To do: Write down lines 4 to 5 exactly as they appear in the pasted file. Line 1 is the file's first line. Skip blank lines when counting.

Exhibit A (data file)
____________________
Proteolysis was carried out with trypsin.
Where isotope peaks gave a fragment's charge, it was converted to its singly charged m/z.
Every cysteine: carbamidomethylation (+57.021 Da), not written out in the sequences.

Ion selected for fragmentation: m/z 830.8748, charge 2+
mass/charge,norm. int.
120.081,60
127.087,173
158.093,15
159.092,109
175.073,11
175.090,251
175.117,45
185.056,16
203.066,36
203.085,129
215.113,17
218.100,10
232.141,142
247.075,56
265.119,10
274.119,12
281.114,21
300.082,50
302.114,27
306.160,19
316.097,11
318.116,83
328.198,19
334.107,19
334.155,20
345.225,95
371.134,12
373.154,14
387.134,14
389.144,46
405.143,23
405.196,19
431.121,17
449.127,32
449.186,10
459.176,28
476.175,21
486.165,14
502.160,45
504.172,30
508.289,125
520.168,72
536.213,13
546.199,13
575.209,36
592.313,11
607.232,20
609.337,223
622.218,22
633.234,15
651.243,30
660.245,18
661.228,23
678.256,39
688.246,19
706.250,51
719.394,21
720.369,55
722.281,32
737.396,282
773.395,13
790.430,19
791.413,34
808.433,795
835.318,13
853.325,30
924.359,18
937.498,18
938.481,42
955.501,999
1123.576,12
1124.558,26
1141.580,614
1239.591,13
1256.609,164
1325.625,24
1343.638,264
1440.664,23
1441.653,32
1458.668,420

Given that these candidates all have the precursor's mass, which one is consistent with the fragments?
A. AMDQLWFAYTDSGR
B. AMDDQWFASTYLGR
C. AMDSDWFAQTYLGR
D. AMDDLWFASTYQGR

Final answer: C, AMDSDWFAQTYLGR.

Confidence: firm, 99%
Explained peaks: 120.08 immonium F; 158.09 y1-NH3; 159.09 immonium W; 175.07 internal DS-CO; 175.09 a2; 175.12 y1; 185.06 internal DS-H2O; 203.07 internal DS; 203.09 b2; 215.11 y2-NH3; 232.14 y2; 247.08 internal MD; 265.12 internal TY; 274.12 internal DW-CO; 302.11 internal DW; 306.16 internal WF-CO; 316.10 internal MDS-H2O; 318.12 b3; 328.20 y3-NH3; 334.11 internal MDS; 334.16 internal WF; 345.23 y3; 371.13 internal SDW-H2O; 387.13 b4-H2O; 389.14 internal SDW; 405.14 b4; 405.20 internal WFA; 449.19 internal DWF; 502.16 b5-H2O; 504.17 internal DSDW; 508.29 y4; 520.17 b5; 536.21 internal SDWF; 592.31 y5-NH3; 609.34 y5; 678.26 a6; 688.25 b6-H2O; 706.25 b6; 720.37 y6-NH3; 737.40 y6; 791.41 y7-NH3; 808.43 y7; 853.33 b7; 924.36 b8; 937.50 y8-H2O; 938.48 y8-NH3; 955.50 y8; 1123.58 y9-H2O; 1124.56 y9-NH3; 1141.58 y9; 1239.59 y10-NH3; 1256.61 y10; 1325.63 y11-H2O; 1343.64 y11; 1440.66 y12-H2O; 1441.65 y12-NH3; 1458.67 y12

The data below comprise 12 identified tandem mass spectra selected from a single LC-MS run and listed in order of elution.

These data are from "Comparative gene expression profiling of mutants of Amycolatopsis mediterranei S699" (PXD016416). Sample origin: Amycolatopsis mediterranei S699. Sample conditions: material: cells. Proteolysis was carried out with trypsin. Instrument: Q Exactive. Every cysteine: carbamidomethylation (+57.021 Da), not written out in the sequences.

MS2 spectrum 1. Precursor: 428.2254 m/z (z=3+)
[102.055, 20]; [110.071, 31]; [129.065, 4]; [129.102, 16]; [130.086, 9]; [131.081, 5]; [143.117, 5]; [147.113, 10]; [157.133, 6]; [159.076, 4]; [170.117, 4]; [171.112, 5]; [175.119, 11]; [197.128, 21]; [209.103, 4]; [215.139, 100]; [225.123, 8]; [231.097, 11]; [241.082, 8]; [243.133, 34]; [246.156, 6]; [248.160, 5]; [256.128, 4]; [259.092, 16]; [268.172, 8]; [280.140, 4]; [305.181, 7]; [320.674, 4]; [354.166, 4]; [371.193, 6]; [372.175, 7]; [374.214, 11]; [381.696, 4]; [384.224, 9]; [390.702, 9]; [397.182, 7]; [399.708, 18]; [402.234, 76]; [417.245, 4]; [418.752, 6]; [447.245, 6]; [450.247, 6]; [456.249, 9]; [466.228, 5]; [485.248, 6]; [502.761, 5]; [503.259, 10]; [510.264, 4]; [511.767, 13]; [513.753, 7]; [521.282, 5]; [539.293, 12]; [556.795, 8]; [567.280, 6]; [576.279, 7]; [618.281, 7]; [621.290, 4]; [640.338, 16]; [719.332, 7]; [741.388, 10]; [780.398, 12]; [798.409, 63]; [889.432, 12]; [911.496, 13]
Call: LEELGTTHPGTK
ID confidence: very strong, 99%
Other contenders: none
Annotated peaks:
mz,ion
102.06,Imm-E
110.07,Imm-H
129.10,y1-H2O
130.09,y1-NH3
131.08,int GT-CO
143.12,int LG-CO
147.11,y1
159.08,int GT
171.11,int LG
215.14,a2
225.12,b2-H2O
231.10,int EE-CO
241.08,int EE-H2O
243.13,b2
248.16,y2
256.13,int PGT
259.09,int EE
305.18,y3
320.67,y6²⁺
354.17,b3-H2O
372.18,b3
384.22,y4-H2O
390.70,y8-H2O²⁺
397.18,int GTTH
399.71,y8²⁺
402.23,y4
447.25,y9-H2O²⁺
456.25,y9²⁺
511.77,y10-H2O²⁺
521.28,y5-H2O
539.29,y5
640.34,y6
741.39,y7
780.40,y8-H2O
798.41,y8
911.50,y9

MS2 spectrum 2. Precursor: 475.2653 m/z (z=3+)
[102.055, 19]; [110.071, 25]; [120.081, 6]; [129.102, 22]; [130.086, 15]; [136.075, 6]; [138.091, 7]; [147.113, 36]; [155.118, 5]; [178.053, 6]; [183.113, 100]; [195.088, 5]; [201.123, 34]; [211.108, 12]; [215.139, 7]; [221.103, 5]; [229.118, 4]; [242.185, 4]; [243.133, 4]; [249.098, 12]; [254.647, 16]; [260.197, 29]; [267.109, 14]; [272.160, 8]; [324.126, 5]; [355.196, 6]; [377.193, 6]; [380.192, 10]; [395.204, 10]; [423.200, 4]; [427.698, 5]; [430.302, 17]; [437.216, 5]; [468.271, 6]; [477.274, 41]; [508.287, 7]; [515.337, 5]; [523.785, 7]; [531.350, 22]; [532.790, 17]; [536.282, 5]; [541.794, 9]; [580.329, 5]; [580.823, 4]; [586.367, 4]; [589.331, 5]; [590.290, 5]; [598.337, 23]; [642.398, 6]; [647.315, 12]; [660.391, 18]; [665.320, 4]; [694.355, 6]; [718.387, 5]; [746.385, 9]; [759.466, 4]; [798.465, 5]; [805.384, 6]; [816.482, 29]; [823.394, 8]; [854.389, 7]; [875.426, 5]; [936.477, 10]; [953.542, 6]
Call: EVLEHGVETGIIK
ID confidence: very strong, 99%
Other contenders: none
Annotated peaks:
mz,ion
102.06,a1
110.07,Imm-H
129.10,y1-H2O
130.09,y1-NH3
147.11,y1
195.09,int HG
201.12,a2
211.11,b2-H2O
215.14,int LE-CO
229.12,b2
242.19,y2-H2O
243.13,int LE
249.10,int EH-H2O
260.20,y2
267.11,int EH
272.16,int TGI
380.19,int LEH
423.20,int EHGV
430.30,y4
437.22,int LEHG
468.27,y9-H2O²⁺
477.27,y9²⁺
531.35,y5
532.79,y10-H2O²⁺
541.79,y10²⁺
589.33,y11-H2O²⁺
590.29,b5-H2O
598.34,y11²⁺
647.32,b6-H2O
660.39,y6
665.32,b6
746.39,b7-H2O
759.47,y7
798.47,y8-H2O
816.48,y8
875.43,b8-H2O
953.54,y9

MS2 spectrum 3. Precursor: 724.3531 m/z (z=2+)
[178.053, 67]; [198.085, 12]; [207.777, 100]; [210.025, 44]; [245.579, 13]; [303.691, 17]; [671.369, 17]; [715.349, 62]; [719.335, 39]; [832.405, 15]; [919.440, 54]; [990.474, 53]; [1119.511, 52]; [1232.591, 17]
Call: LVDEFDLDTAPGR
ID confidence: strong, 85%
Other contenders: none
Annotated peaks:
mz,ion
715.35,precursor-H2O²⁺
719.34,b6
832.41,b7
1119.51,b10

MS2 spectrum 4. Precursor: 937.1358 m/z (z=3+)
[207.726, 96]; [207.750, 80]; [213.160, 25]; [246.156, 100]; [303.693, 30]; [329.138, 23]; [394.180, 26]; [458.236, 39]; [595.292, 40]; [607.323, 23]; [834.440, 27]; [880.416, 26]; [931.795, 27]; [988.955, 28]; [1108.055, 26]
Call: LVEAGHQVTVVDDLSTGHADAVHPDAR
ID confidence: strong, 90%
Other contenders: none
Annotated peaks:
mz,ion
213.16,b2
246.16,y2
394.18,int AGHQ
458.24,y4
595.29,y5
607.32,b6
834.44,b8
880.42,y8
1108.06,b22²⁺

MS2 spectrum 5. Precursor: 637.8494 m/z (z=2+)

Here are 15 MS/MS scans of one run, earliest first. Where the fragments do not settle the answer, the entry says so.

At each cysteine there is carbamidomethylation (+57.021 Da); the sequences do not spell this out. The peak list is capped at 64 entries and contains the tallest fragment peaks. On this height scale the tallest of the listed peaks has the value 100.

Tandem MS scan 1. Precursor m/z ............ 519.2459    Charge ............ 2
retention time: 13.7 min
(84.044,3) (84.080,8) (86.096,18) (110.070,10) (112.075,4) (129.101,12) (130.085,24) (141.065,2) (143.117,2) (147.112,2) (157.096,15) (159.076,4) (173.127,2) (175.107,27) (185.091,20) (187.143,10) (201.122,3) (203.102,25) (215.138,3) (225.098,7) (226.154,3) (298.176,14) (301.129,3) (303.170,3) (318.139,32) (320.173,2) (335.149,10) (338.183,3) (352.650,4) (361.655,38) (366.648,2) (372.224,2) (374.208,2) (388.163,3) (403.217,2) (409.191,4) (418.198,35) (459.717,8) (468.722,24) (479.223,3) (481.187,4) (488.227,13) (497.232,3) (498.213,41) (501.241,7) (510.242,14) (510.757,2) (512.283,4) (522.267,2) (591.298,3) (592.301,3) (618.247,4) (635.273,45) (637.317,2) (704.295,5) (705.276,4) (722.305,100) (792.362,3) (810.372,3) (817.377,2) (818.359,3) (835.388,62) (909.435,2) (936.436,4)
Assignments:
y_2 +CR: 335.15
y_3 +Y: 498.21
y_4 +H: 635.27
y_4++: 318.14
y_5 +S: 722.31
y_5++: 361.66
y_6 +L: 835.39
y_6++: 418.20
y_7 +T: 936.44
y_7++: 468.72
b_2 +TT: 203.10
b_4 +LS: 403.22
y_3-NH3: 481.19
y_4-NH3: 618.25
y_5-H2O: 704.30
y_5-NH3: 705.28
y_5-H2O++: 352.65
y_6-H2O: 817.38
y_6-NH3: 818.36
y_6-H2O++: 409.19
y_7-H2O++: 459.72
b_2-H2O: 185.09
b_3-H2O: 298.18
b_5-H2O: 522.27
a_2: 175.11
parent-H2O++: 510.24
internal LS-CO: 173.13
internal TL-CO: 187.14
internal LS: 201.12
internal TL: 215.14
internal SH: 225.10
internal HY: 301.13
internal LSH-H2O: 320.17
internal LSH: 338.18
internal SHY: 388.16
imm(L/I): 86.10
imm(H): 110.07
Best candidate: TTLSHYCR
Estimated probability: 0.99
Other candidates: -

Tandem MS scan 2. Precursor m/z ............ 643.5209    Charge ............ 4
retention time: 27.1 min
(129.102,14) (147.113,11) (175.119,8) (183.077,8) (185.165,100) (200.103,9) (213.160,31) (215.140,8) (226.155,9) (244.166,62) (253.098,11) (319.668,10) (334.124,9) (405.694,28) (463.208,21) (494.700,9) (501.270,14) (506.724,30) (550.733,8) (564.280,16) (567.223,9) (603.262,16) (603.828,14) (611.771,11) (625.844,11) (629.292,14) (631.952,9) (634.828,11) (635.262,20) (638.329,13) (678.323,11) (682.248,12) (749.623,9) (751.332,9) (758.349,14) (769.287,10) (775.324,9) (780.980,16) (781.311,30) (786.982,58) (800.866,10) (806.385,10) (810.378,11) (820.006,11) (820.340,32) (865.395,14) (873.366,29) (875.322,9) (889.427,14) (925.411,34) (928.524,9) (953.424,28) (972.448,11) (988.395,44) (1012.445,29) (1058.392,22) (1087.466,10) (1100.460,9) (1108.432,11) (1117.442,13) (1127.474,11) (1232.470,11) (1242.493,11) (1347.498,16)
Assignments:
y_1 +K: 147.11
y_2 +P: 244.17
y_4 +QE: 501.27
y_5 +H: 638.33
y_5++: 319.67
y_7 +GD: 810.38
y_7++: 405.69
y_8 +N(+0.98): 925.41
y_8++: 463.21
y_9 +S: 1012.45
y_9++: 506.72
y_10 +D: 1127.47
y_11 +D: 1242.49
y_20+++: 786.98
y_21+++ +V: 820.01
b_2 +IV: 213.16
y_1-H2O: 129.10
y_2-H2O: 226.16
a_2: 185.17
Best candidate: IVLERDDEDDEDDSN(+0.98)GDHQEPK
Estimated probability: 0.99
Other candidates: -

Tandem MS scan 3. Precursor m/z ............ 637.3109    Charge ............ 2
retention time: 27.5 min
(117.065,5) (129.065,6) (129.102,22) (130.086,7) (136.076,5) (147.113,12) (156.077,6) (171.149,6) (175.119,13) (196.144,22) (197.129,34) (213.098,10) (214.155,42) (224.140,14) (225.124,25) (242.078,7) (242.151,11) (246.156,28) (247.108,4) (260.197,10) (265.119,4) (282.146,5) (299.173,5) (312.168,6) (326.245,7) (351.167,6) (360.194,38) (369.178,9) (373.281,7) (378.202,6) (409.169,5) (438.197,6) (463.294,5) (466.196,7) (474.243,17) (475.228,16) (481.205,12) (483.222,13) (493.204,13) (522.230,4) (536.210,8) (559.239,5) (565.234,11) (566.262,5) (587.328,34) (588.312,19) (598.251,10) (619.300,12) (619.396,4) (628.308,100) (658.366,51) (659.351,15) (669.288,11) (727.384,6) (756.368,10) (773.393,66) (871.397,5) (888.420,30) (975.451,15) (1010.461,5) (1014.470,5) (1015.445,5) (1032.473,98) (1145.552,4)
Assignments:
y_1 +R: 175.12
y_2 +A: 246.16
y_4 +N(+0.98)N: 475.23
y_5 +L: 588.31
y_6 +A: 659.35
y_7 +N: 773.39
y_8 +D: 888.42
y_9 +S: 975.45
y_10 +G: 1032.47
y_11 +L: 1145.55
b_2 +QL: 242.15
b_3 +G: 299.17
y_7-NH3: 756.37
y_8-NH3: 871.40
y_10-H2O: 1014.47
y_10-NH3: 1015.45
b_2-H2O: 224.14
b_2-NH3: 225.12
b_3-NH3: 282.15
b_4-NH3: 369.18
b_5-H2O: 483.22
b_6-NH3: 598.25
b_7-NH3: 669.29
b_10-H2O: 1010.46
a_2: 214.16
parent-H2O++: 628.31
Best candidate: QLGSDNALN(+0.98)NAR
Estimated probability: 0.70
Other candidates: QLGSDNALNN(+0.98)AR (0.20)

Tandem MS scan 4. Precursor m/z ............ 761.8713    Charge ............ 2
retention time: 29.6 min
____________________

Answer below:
Ion selected for fragmentation: m/z 830.8748, charge 2+
mass/charge,norm. int.